131 min., rated R.
A gangster crime picture with one Tom Hardy, who's been shaping himself to be as versatile of a thespian as well as close to a dead ringer as Marlon Brando, is enough of a can't-miss proposition, so imagine multiplying Hardy by two. In "Legend," set in London during the 1950s and '60s, Hardy plays twin brothers, Reggie Kray and Ronnie Kray, who rose to power as Cockney gangsters. This isn't the first time the Kray brothers were the subject of a film; 1990's "The Krays" starred brothers Gary and Martin Kemp from '80s English new wave band Spandau Ballet. "Legend" might too generic of a title, and the film is subjectively derivative but never dull, profiting from Hardy's killer performances in dual roles.
Written and directed by Brian Helgeland (2013's "42"), the film is omnisciently narrated from the beginning by Reggie's bride Frances (Emily Browning). A former boxer, Reggie is an East End club owner and a big force in the gangster underground. He's fierce when it comes to business, quietly orchestrating beatdowns away from his guests, but charming enough to start romancing Frances. He pulls a few strings to get his twin brother discharged from a psychiatric prison. Ronnie is a real brute, a paranoid-schizophrenic who openly fancies the company of men. When the brothers partner up with the American mafia (led by who else than Chazz Palminteri), Ronnie isn't so much inclined to play nice. The differences between both Kray brothers will eventually come to a head.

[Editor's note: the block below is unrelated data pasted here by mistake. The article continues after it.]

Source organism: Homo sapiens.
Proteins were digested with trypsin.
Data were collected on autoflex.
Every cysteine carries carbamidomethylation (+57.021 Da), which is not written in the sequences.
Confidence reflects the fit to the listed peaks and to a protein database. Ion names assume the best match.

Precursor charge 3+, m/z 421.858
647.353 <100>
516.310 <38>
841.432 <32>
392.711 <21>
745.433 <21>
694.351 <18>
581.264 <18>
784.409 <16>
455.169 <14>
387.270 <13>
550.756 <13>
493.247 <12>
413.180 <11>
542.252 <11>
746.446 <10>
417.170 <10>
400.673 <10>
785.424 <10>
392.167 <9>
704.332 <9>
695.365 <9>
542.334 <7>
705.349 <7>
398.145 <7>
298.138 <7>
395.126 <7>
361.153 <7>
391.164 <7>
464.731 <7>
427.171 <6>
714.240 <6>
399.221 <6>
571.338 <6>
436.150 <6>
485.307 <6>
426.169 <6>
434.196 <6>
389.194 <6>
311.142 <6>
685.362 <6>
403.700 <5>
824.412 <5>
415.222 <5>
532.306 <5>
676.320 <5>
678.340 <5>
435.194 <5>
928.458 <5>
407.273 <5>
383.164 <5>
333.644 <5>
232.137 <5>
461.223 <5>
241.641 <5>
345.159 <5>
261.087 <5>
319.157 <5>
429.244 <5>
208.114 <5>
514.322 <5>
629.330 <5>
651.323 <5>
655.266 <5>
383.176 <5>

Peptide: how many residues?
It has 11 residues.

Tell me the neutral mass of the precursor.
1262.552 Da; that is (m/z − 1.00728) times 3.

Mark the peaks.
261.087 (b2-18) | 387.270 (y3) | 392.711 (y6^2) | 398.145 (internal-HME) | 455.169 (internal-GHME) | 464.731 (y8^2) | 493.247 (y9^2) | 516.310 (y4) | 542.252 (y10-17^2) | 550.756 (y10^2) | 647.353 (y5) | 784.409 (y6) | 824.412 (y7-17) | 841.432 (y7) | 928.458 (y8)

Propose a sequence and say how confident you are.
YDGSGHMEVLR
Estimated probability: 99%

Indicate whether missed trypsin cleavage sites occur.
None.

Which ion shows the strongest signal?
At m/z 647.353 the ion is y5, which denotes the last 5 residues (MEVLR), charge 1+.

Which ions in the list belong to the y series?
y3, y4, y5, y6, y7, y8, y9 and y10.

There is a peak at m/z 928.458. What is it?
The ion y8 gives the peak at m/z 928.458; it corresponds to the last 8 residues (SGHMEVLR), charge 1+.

"Legend" is brutish and violent and invariably watchable, but for a potentially fascinating story about criminal twin brothers, the treatment of it occasionally lacks dramatic urgency. A subplot involving a rival gang (led by Paul Bettany) is introduced early on and then abruptly sees itself out. The film doesn't delve too much into either of the brothers' heads, either. Fortunately, Frances is not only our conduit but the film's soul, and the lovely Emily Browning does garner enough sympathy to break the viewer's heart. As directed by Helgeland, he takes more than a few cues from Martin Scorsese's inimitable "Goodfellas," even borrowing certain camera movements (a tracking shot that follows Reggie and Frances into his club is almost a replica) and using a familiar array of musical selections for the period. It's useless to compare, although his style is more straightforward and never as vital. As a biopic, the film isn't terribly deep, but besides being a summarized version rather than a tell-all exploration of the Kray twins, it is a good example of two lead performances transcending the film they are in.
Above all, "Legend" has one, actually, two things going for it, and they both are Tom Hardy. He gives two distinguishable performances in playing both Reggie and Ronnie, carrying himself in two different ways and using distinct speech patterns. Ronnie is decidedly the showier character, a ferocious loose cannon who blows a gasket more often than not, but one soon forgets it's the great work of one actor. Hardy is great fun to watch, frequently upstaging himself and able to do just about anything at this point, such as making the entire film more entertaining and worthwhile than it should be.
Grade: B -